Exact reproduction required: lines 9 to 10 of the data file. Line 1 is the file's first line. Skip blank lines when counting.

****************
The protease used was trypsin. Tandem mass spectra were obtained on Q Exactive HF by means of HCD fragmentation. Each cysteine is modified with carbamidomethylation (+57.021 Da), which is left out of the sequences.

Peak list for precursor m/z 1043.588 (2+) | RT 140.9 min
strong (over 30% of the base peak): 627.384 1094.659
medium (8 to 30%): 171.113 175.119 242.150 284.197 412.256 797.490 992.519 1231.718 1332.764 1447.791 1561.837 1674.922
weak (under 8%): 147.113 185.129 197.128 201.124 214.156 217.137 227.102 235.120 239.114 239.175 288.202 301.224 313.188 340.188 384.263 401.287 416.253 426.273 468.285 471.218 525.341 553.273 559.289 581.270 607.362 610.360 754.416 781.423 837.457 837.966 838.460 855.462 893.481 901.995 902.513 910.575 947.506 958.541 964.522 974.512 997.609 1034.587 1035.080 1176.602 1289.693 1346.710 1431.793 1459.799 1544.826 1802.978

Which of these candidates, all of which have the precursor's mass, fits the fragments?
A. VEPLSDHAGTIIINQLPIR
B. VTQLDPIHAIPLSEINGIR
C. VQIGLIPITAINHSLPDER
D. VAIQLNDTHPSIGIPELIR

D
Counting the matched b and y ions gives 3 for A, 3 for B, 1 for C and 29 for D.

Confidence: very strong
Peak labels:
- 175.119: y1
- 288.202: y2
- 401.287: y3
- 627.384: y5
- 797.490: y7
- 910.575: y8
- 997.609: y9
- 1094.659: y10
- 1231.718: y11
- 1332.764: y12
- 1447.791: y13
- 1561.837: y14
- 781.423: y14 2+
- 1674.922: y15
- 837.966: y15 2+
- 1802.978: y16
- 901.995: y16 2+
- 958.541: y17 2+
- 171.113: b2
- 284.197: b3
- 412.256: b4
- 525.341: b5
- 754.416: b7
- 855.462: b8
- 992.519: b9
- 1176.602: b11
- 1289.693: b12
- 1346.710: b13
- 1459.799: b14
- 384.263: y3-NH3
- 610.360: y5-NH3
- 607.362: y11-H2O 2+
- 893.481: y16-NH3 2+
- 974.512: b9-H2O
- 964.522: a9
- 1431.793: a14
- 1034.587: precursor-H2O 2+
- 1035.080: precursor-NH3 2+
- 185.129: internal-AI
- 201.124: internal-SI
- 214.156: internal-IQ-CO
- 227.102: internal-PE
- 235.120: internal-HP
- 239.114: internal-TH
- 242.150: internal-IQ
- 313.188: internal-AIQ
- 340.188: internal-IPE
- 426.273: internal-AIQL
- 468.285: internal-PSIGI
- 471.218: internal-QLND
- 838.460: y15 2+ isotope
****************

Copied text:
C. VQIGLIPITAINHSLPDER
D. VAIQLNDTHPSIGIPELIR